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Atrophic gastritis is seen as the result of long standing Helicobacter pylori infection and recent studies have shown that circulating IgG antibodies to CagA are associated with this condition. Gastric atrophy is also seen in patients with pernicious anaemia caused by an immunological derangement associated with parietal cell antibodies. Non-immunological causes of atrophic gastritis include chronic alcoholism, bile reflux, drugs, partial gastrectomy, chronic pancreatitis, and liver cirrhosis. The clinical importance of gastric atrophy is that it significantly increases the risk for the development of gastric carcinoma. The prevalence of gastric atrophy is very variable but it can be detected in up to 25% of patients referred for upper gastrointestinal endoscopy. In the Sydney system of classification of gastritis a four grade scale is used: no atrophy and mild, moderate, or severe atrophy. Despite this, agreement among histopathologists for the recognition and grading of gastritis remains poor. The paper by Van Grieken et al in the January issue of this journal describes a new stereological method (point counting technique) for grading gastric atrophy in body type mucosa by an interactive image analysis system (QPRODIT).1 Using an updated Sydney system of classification of gastritis2 they concluded that the point counting technique is a powerful and reproducible tool for the quantitative analysis of mucosal atrophy irrespective of the H pylori status. It is also a reliable method for measuring the volume percentage of stroma and inflammation in the body mucosa. The volume percentage of glands in the body mucosa reported by Van Grieken et al was approximately 50% in grade II atrophy and 30% in grade III atrophy as assessed by the Sydney system. Similar results were reported previously,3 using different quantitative techniques based upon syntactic structure analysis. A high degree of accuracy is well known in quantitative pathology in comparison with routine morphology, but unlike quantitative techniques, subjective assessment of gastric atrophy of the antral mucosa produced variable results with poor observer agreement even in the hands of specialists in gastrointestinal pathology.4 This might be caused in part by lack of agreement among histopathologists on defining criteria for gastric atrophy.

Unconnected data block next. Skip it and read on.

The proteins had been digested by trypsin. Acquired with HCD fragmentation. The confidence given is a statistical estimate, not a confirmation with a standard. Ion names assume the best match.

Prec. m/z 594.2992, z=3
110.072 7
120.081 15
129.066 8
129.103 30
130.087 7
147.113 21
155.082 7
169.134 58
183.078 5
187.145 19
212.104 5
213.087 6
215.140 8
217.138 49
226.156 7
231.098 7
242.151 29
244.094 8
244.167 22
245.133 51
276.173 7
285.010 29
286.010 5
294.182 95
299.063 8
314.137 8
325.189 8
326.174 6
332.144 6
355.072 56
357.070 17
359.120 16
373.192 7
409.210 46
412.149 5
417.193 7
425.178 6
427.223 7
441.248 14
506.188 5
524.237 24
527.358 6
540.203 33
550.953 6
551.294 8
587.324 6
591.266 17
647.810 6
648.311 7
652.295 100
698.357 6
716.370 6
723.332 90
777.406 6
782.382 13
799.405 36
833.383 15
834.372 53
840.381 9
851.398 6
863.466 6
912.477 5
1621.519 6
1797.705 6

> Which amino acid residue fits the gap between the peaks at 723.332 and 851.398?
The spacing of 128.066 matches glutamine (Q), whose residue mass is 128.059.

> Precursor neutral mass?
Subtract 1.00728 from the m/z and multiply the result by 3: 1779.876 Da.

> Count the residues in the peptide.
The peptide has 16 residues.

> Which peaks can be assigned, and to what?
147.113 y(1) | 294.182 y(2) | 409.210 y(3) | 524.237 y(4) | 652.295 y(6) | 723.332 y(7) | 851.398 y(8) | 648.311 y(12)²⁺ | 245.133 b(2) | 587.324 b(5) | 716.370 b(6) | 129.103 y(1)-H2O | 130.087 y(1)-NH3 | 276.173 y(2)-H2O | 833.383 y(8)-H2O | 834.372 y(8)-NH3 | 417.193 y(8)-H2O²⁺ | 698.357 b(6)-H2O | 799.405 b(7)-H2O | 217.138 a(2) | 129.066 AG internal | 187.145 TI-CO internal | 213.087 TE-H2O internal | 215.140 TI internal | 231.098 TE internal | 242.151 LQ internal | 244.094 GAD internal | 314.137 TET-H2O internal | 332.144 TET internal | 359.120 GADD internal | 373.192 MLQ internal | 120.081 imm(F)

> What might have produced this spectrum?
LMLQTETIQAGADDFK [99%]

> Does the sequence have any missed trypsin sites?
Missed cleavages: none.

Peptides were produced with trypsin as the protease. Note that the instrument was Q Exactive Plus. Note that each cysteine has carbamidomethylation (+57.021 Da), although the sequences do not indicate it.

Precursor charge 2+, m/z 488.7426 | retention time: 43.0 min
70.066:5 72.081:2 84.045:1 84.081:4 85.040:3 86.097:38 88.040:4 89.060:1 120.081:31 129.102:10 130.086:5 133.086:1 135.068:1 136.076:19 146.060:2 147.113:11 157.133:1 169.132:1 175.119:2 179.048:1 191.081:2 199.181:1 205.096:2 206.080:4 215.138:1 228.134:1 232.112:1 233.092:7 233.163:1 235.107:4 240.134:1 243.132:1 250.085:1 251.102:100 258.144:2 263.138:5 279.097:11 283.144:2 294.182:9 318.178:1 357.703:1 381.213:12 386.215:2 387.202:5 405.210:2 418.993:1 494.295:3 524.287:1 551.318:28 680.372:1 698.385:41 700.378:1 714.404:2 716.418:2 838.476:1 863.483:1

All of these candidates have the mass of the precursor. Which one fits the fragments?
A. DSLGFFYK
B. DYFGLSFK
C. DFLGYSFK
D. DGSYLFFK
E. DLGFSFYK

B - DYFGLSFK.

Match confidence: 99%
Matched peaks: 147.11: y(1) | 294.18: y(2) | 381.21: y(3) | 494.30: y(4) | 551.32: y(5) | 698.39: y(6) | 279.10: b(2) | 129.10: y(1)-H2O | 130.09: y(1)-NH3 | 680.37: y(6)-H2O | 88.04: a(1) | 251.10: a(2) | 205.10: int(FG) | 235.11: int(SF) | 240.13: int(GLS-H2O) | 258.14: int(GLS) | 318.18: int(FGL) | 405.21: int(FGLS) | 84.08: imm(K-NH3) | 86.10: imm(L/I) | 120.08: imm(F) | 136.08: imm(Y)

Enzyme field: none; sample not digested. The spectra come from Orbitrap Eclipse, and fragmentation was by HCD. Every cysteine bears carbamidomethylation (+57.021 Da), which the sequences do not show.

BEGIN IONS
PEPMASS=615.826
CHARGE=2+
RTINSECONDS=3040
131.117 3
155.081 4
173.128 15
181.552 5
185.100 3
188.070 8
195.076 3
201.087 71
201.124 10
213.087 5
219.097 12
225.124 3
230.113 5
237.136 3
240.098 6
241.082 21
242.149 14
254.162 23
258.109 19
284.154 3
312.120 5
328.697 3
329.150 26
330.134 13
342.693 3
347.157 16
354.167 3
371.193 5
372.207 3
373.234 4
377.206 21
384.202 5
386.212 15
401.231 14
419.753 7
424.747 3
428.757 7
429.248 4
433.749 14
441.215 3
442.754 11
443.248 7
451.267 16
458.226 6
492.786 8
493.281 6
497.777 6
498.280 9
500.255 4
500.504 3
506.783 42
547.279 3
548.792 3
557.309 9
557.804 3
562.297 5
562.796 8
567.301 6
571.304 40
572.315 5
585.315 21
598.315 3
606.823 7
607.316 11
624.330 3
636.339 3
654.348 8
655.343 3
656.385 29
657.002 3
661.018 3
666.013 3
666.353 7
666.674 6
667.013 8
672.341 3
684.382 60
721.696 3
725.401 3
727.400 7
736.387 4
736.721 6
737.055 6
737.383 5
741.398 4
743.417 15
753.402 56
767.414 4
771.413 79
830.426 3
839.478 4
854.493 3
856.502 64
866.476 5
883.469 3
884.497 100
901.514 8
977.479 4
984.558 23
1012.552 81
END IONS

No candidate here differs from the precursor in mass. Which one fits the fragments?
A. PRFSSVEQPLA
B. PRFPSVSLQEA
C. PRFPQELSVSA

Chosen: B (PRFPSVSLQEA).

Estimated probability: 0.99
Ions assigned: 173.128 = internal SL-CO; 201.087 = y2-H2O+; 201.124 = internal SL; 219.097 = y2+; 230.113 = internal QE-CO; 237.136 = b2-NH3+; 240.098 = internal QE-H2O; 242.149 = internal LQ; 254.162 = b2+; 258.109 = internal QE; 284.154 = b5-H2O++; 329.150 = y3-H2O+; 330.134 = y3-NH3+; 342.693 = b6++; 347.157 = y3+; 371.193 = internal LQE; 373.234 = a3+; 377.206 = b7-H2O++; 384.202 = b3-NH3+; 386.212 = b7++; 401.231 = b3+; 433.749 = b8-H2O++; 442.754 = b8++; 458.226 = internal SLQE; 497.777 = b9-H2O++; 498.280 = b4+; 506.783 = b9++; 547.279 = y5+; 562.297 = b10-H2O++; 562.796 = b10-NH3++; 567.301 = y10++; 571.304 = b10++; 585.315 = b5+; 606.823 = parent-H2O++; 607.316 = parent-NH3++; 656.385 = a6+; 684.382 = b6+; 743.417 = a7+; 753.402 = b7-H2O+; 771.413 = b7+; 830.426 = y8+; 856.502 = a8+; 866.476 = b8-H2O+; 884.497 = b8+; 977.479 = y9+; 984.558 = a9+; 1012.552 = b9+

Currently, gastric atrophy is defined by loss of glands in the gastric mucosa. The updated Sydney system has adopted this definition and in addition uses schematic diagrams to help histopathologists in recognition and grading. If this definition is accepted, then loss of glands implies loss of the entire glandular structure, including the loss of proliferative zone and stem cells. Loss of stem cells is a permanent event and one would not expect regeneration or intestinal metaplasia, dysplasia, or carcinoma to develop in such patients. However, epidemiological studies have shown a strong correlation between gastric atrophy, intestinal metaplasia, and the development of carcinoma. In addition, recent clinical trials5 have shown reversal of fundic gastric atrophy after eradication of H pylori, and histological studies and clinical experience have shown a correlation between proliferation, intestinal metaplasia, and gastric atrophy. Intestinal metaplasia is not seen in normal stomach so that its presence indicates partial or complete loss of the normal epithelium that occurs in many forms of gastritis including gastric atrophy. Van Grieken et al found that intestinal metaplasia was present in 48% of patients with pronounced atrophy and in only one patient with moderate atrophy, confirming the hypothesis that intestinal metaplasia is a more advanced stage than gastric atrophy in the histological sequence leading to gastric cancer.1 In a recent paper,3 we have shown that gastric atrophy is characterised by architectural changes manifested by variation in the volume and irregularity in the shape, branching, and spacing of the glands. These changes would not occur as the result of loss of glands alone, but other factors in the lamina propria, including myofibroblasts and inflammatory cells, might react with the gland to produce such structural alterations. The paper reported by Van Grieken et al is therefore important not only for assessing the volume percentages of glands, but also for assessing the volume percentage of other components of the lamina propria, including myofibroblasts. In our opinion, gastric atrophy is characterised by changes in both the epithelium and stroma of body-type and antral-type gastric mucosa, with partial or complete loss of the glandular epithelium, which may lead to architectural, metaplastic, proliferative, and functional changes. Both partial and complete loss of the glandular epithelium may be seen in the same patient in different parts of the stomach depending upon the nature and duration of the insult to the gastric mucosa.